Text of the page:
I know we played Tilburg before, back in 2000 and possibly in ’98 too, but I’m a bit vague on that.On arrival, I’m heartened to find our hotel, the imaginatively titled Hotel Centraal, is right across the street from the Station Centraal. We checked in and had a drink or three at the bar. I had agreed to do a guitar work-shop at 4.30pm so I needed a lie down to get my head together, so at 3pm I hit the hay while Les and Chris went off out on a ramble around town. Promoter Will arrived to collect me and we walked the short distance to the Paradox Club. The guitar clinic was an odd affair. I’m no whizz kid with a guitar, so instead I talked about song writing and showed the small gathering of people a few of my licks, mostly modifications of old rockabilly riffs, and I pointed out the similarities between the licks used by Marc Bolan and Eddie Cochran and Charlie Feathers. I talked about the importance of getting the most out of three notes, a thing Johnny Thunders had down to a T. A couple of guys got up to jam, and Chris sat behind the kit and jammed along too. Later, we had dinner, sound checked and waited….and waited.
The gig was well received, a good crowd, who got into it, and it really was great to play so much new material. We managed to get through about 8 new songs without a (noticeable) hitch.Afterwards, CD’s were sold and Les went to the toilet for a puke. A girl at the bar asked me if we ever played Galway. I said the last time we played Galway was about three years ago. “I’m moving to a place near there” she said. “Where ?” said I. “Claremorris, have you ever heard of it,” Sabine replied. I told her that I had grown up about four miles from there and I knew the place well. A long night followed, chatting to people about music and life in general. The following morning, Les had recovered from his vicious stomach bug to regale us with tales of his once successful , but alas short lived, solo career in Japan. We had time to kill in Schipol Airport, Amsterdam and spent it well, smoking cigarettes, and drinking beer. What else would you do in an airport at 11 am?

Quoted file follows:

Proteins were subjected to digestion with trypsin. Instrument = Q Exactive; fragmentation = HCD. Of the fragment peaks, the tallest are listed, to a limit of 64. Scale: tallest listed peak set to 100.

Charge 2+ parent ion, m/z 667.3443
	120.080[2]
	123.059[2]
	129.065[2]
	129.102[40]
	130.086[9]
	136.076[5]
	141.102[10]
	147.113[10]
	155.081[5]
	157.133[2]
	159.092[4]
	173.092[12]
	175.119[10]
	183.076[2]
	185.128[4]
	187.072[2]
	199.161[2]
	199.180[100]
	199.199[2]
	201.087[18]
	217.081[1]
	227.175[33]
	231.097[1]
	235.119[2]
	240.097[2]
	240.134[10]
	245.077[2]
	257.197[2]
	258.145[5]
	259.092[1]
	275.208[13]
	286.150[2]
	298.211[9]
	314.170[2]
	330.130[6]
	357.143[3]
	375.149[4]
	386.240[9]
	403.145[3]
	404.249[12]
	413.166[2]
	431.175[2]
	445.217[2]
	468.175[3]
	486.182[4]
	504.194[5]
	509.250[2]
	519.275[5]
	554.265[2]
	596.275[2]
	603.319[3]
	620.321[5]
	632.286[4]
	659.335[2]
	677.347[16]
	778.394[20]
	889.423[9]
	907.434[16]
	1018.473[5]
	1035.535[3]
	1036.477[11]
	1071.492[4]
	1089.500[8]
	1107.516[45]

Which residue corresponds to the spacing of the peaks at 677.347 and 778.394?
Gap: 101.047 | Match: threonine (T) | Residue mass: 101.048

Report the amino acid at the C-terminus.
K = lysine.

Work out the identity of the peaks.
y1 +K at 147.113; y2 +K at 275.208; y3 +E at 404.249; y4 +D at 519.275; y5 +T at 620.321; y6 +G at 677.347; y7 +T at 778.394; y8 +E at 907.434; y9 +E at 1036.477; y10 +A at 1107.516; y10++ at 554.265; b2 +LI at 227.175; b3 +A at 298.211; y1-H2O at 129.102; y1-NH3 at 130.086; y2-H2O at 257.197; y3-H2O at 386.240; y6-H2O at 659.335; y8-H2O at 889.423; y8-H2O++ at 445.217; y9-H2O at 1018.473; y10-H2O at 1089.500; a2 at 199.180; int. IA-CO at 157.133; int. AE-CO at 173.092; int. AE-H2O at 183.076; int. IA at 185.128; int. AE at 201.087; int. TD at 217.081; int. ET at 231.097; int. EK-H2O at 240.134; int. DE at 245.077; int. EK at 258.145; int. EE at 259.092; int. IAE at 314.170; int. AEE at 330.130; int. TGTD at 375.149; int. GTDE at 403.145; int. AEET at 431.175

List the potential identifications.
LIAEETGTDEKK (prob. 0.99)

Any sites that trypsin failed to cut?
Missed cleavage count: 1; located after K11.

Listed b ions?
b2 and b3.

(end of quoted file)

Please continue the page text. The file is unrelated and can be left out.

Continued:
Fri 22 February, Dublin.....A bunch of people arrived down to The Cobblestone that I hadn't seen in years, Gary from Cork, Fergus, Leo who lives in Portugal these days running some sort of classy health farm. It was great to see my old friend Sheila Sullivan again. She passed on a message from journalist Jim Carroll who apparently reads this diary. Jim used to write nice things about a band I was in five lives ago, and then stopped writing nice things about me. I suppose I did lose the plot for a while. But then, who doesn't. So, hi there Jim, hope your keeping well. Sheila was a Racketeer for a couple of years, but wisely took early retirement. However, being in the Racketeers is a bit like the The Eagles song 'Hotel California' ..."you can check out, but you can never leave..." Two years ago Sheila guested with us at our gig at the Rhythm & Roots Festival in Kilkenny, and of course she played violin on "She Said" from Silver & Dust.I played my set and I seemed to keep it pretty much together with Les joining me on two of the new songs, "The Women 'Round Here" and "Sweet Angel." I strapped on my old electric Epiphone Casino for the last song ("Racketeers Lament") and got a wall of sweet distortion and feedback and that went down well. After a short intermission Patrick Freyne and his Bad Intentions played their set and they were great as I had imagined they would be. Then I DJ'd for the rest of the evening and didn't get a chance to chat to as many people as I had hoped....next time I'll bring a tape.....remember those things, tapes ?